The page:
Rheumatoid arthritis is a chronic disorder for which there is no known cure. Fortunately in the last few years, a shift in strategy toward the earlier institution of disease modifying drugs and the availability of new classes of medications have greatly improved the outcomes that can be expected by most patients. The goal of treatment now aims toward achieving the lowest possible level of arthritis disease activity and remission if possible, minimizing joint damage, and enhancing physical function and quality of life. The optimal treatment of RA requires a comprehensive program that combines medical, social, and emotional support for the patient. It is essential that the patient and the patient’s family be educated about the nature and course of the disease. Treatment options include medications, reduction of joint stress, physical and occupational therapy, and surgical intervention.
There are three general classes of drugs commonly used in the treatment of rheumatoid arthritis: non-steroidal anti-inflammatory agents (NSAIDs), corticosteroids, and disease modifying anti-rheumatic drugs (DMARDs). NSAIDs and corticosteroids have a short onset of action while DMARDs can take several weeks or months to demonstrate a clinical effect. DMARDs include methotrexate, sulfasalazine, leflunomide (Arava®), etanercept (Enbrel®), infliximab (Remicade®), adalimumab (Humira®), certolizumab pegol (Cimzia®), golimumab (Simponi®), abatacept (Orencia®), rituximab (Rituxan®), tocilizumab (Actemra®), anakinra (Kineret®), antimalarials (e.g. Plaquenil®). Other immunomodulators are occasionally used including azathioprine (Imuran) and cyclosporine. Because cartilage damage and bony erosions frequently occur within the first two years of disease, rheumatologists now move aggressively to a DMARD agent early in the course of disease, usually as soon as a diagnosis is confirmed. are also sometimes helpful in decreasing pain until DMARDs take effect. A summary table of how to monitor drug treatment in rheumatoid arthritis is included.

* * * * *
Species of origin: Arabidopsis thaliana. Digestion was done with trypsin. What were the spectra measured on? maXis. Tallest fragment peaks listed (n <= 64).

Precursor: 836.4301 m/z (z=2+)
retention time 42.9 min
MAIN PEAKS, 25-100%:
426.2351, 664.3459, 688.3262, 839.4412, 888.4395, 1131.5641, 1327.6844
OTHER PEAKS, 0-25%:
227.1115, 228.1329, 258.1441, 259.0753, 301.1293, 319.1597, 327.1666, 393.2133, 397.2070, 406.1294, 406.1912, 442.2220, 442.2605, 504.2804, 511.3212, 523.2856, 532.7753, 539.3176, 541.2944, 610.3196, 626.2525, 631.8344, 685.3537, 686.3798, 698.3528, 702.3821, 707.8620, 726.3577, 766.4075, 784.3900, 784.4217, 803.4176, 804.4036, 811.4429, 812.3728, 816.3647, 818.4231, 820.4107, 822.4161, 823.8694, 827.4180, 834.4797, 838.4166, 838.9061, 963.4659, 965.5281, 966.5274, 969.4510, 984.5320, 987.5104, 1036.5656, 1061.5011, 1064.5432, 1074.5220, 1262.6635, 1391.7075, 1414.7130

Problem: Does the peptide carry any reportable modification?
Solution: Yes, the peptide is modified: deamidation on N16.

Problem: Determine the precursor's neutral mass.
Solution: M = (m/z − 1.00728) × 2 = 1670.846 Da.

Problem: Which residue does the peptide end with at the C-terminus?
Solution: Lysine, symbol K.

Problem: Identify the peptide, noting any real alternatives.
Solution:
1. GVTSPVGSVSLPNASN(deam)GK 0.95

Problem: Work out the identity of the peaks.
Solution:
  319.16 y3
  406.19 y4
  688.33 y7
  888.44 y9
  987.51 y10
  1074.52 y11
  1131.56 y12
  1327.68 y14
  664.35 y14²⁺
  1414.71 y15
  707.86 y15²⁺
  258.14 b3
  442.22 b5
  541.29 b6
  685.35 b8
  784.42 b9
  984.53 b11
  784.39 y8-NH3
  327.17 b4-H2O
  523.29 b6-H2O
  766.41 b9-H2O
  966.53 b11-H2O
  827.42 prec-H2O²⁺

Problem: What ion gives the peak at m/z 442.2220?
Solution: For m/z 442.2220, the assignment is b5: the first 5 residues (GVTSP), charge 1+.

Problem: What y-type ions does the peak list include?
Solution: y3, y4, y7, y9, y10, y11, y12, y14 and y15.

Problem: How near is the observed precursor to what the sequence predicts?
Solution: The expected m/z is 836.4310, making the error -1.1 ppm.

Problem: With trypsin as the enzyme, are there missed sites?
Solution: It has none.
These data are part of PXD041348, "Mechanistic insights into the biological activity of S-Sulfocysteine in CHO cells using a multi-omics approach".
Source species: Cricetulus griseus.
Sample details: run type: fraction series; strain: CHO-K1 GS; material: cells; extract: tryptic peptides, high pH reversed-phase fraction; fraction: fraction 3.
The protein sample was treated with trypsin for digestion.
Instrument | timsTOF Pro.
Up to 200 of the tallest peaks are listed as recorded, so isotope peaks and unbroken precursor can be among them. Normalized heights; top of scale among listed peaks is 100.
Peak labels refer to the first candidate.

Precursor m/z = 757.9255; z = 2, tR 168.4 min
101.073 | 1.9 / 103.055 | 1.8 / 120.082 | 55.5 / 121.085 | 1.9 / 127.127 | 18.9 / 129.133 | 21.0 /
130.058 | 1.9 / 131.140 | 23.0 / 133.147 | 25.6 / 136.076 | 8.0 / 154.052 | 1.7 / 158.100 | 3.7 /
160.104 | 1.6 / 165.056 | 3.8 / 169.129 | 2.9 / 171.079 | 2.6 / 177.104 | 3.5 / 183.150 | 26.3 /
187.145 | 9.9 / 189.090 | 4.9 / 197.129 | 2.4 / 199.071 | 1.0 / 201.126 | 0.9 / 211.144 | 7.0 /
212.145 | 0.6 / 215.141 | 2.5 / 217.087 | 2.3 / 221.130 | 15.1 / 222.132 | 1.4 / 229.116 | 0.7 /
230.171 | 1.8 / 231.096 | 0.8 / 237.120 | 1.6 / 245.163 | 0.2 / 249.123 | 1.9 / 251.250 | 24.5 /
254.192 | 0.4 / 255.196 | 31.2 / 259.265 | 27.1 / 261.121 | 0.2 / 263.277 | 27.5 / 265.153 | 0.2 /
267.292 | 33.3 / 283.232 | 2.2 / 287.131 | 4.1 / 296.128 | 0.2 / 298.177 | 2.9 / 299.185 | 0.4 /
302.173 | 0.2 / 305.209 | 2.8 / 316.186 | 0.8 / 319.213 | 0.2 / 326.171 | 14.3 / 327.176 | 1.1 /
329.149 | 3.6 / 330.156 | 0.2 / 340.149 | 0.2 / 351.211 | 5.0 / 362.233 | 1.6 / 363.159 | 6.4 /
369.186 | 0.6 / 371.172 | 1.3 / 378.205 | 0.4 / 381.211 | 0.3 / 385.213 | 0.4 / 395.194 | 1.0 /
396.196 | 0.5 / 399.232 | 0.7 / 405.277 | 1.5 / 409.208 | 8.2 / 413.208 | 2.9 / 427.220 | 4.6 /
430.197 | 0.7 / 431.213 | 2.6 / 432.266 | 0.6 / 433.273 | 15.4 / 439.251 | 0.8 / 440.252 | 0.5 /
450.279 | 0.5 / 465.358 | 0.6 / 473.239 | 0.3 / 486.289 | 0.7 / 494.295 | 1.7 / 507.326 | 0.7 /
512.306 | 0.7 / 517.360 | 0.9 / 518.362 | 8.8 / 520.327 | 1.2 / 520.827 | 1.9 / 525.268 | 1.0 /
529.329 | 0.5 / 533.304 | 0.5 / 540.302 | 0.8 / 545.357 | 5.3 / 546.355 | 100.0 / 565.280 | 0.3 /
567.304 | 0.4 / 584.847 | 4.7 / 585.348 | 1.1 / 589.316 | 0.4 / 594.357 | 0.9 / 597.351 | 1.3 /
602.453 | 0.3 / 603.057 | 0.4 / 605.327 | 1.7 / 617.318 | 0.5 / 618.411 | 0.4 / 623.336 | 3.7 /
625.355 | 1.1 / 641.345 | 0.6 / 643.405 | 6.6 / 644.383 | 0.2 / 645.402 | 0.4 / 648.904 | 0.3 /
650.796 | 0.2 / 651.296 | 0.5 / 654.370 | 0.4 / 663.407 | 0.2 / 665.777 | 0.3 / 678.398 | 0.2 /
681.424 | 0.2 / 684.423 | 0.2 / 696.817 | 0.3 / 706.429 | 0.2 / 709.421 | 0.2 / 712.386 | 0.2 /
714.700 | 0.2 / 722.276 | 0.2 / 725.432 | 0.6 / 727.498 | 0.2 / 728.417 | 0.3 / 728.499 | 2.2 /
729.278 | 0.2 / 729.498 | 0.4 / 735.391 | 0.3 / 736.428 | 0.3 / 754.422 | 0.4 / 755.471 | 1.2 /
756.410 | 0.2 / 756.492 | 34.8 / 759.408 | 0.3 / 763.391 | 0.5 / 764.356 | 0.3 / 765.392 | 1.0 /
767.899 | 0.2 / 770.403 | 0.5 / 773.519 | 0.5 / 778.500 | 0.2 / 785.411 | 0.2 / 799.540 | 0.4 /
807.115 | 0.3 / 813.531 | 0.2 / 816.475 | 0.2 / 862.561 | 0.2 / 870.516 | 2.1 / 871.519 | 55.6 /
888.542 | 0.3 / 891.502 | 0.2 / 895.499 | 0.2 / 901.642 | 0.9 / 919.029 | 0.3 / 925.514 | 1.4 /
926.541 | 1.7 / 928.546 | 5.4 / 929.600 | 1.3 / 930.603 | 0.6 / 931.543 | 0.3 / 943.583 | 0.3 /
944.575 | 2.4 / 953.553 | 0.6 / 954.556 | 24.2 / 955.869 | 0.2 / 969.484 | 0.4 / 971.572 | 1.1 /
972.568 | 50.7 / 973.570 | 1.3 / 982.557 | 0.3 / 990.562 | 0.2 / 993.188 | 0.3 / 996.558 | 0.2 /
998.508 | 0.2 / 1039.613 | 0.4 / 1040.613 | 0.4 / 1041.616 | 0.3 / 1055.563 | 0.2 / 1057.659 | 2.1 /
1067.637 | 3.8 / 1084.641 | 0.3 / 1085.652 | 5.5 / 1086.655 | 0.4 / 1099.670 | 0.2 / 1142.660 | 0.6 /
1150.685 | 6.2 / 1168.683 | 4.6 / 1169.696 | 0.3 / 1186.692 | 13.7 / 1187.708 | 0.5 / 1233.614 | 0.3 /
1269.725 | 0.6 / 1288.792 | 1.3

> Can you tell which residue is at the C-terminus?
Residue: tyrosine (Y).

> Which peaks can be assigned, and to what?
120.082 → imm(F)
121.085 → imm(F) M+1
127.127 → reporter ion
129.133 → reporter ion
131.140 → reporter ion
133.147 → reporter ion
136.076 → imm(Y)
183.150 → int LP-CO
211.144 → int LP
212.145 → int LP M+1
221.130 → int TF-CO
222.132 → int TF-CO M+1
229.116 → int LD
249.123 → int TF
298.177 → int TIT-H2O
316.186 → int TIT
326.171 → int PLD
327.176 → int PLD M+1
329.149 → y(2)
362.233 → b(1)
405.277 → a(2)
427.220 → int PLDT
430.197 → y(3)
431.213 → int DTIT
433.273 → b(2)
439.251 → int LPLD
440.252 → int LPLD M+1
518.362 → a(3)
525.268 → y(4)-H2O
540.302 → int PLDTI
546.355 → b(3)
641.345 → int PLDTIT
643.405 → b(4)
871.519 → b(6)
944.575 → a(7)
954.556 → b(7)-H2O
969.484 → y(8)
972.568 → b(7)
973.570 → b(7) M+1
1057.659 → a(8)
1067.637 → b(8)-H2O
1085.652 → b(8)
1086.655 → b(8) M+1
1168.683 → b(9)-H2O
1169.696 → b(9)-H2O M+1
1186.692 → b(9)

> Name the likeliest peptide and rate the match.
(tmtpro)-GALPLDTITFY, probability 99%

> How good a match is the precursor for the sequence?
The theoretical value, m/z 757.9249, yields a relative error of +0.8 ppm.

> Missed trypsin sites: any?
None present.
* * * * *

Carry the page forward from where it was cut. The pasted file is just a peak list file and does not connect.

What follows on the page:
Non-steroidal Anti-inflammatory Agents (NSAIDs)
The major effect of these agents is to reduce acute inflammation thereby decreasing pain and improving function. All of these drugs also have mild to moderate analgesic properties independent of their anti-inflammatory effect. It is important to note however that these drugs alone do not change the course of the disease of rheumatoid arthritis or prevent joint destruction.
Aspirin is the oldest drug of the non-steroidal class, but because of its high rate of GI toxicity, a narrow window between toxic and anti-inflammatory serum levels, and the inconvenience of multiple daily doses, aspirin’s use as the initial choice of drug therapy has largely been replaced by other NSAIDs. There are a large number of NSAIDs from which to choose, and at full dosages all are potentially equally effective. Likewise, the toxicities of the currently available NSAIDs are similar. However, there is a great deal of variation in tolerance and response to a particular NSAID. Many different NSAIDS are available, some over the counter including ibuprofen (Advil ®, Motrin®, Nuprin ®) and naproxen (Alleve®) and many others are available by prescription including meloxicam (Mobic®), etodolac (Lodine®), nabumetone (Relafen®), sulindac (Clinoril®), tolementin (Tolectin®), choline magnesium salicylate (Trilasate®), diclofenac (Cataflam®, Voltaren®, Arthrotec®), diflusinal (Dolobid®), indomethicin (Indocin®), ketoprofen (Orudis®, Oruvail®), meloxicam (Mobic®), oxaprozin (Daypro®), and piroxicam (Feldene®). Longer acting NSAIDs that allow daily or twice daily dosing may improve compliance. The NSAID class also includes drugs known as COX-2 inhibitors that are also effective in controlling inflammation. Only one of these agents is currently available in the United States (celecoxib, Celebrex®) while additional compounds are available in other countries (etoricoxib, Arcoxia®; lumiracoxib, Prexige®). These drugs were designed to decrease the gastrointestinal risk of NSAIDS, but concerns of possible increases in cardiovascular risk with these agents has led to the withdrawal of two of these drugs from the market (rofecoxib, Vioxx®; valdecoxib, Bextra®).
NSAIDs inhibit the generation of prostaglandins by blocking cyclooxygenase enzymes, COX-1 and COX-2. Prostaglandins are mediators of inflammation and pain but also have important roles in maintenance of normal body functions including protection from stomach acid, maintenance of kidney blood flow, and contributing to platelet stickiness and vascular function. COX-2 selective inhibitors selectively block prostaglandins generated via COX-2 which have prominent roles in inflammation.